It’s a tough time for all businesses, but none more so than the forklift truck market, with the British Industrial Truck Association’s predictions in May that the industry can expect an “extended and significant downturn” during 2009. Based on its members’ sales statistics, the association says it expects counterbalance shipments to drop by 47.4 per cent. However, it did offer hope for 2010 with moderate growth expected, and a stronger rebound in 2011 as the economic recovery picks up speed.
But manufacturers are not bowing down to the difficulties that lie ahead, instead they are becoming more proactive and determined in their approach. The industry is still bursting with innovation with a number of new models set for launch this year, as well as developments within the used truck market and enhanced service packages.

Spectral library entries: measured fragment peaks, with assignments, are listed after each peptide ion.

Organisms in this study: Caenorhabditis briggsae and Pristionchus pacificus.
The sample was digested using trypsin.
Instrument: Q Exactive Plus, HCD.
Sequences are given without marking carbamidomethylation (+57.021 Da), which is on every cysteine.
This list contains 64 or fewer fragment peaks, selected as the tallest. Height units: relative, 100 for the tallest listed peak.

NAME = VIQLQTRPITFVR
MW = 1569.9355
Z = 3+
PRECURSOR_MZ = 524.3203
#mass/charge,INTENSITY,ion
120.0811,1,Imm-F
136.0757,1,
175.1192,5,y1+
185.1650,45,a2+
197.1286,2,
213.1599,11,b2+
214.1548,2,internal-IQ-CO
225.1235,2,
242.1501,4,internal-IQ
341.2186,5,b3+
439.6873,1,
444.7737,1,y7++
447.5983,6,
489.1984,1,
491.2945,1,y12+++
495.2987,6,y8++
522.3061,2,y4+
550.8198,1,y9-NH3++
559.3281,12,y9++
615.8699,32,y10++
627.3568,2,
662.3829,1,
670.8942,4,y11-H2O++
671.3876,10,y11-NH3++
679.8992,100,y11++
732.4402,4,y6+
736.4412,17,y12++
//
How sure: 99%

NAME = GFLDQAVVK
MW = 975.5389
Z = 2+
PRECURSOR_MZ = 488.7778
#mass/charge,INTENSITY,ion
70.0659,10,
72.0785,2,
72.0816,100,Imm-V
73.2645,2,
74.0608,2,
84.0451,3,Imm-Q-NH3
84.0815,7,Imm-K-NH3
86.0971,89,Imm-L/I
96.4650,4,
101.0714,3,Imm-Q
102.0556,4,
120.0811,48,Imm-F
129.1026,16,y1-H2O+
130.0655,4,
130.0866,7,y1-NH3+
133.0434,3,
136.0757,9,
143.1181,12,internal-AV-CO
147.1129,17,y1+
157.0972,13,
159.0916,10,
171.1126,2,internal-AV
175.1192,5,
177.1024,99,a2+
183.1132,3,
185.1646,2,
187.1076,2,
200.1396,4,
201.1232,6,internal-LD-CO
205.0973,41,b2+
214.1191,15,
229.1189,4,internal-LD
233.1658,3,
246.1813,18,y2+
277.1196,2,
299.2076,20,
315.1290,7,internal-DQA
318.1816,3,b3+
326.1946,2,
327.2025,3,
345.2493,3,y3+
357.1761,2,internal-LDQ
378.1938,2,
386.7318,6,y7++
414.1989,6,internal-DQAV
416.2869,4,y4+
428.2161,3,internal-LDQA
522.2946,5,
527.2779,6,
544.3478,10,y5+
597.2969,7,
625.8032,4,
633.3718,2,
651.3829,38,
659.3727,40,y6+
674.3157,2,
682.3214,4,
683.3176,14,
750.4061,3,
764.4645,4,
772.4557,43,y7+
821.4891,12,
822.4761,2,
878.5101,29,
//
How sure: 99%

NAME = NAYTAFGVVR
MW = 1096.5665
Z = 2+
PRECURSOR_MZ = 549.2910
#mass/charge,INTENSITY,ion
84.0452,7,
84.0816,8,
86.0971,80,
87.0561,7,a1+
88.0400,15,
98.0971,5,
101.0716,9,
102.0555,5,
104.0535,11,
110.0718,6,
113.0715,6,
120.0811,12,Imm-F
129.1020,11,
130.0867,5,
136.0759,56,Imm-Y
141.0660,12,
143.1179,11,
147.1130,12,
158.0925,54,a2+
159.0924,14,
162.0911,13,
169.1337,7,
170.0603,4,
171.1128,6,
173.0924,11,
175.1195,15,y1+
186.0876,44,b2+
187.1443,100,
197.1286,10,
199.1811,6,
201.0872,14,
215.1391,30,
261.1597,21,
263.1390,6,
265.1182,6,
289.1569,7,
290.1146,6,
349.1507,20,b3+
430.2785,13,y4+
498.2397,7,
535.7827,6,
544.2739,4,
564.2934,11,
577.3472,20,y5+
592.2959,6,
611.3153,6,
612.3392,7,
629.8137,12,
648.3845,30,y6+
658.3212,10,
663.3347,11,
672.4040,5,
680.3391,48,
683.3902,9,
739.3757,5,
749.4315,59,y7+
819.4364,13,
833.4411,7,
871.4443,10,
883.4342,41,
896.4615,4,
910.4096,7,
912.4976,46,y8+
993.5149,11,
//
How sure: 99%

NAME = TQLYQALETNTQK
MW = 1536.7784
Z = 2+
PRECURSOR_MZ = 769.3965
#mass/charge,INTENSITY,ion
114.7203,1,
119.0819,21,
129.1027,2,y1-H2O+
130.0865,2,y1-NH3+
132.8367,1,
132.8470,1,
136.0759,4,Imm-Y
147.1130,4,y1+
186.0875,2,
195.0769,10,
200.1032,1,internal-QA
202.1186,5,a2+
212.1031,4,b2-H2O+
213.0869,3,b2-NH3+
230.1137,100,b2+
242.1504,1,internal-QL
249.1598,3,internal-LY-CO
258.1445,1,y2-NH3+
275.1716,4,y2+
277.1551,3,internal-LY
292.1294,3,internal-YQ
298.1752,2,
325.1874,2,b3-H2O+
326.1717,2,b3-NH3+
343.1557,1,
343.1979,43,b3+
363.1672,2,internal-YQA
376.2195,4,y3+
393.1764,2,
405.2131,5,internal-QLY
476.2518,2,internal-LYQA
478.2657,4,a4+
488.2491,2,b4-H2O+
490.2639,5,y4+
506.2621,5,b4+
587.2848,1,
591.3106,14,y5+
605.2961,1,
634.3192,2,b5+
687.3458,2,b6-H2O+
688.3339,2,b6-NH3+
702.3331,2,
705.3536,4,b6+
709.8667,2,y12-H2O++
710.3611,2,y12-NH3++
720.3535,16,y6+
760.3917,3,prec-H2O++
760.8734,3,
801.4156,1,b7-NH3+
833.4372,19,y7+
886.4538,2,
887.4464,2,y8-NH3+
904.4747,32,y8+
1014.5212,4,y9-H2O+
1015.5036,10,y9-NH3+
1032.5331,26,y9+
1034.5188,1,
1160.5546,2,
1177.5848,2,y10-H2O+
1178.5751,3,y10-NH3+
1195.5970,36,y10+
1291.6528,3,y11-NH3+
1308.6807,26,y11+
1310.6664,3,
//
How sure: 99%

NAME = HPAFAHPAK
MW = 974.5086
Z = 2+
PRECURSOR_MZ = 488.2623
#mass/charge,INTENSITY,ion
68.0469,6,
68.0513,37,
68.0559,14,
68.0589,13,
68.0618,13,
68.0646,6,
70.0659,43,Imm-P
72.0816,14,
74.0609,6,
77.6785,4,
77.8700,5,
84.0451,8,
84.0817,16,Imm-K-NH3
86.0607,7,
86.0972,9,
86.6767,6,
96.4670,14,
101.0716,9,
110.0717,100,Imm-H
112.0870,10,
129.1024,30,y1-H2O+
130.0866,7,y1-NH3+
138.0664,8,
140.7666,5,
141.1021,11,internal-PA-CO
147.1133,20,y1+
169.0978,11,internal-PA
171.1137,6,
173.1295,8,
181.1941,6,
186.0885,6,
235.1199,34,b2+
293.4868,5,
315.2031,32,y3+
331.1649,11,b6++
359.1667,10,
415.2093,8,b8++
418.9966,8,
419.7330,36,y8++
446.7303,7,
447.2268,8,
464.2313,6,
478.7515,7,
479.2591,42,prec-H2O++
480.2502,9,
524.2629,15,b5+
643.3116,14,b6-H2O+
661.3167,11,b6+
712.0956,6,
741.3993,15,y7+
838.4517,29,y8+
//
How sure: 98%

In response to BITA’s forecast, Roger Massey, marketing projects manager at Barloworld, the UK’s distributor of Hyster equipment, says: “We have prioritised our efforts to focus on activities that directly benefit service and support for our customers. In addition, Hyster has launched several new counterbalance products already this year, which deliver continued low cost of ownership, increased service intervals and many other important features including the best balance of energy efficiency and productivity in the market.”
Hyster launched the J1.5-2.0XNT and J1.6-2.0XN range of three and four-wheel electric trucks in February. The series has been designed to increase productivity through improved operator comfort and features high- visibility masts, mini- lever fingertip controls, synchronous steering and a compact frame.
The machines also feature two operator settings to balance energy consumption and performance levels. Peter Madoc-Jones, product marketing manager at Hyster, says: “When operating in the energy efficient “eLo” mode, Hyster’s new JXNT electric counterbalance truck is the most energy efficient truck in its class. In competitive VDI cycle tests the JXNT used 16 per cent less energy to perform the same amount of work than the competitive average.” And in the high performance “HiP” setting, the manufacturer claims the trucks provide eight per cent more productivity when compared to competitors.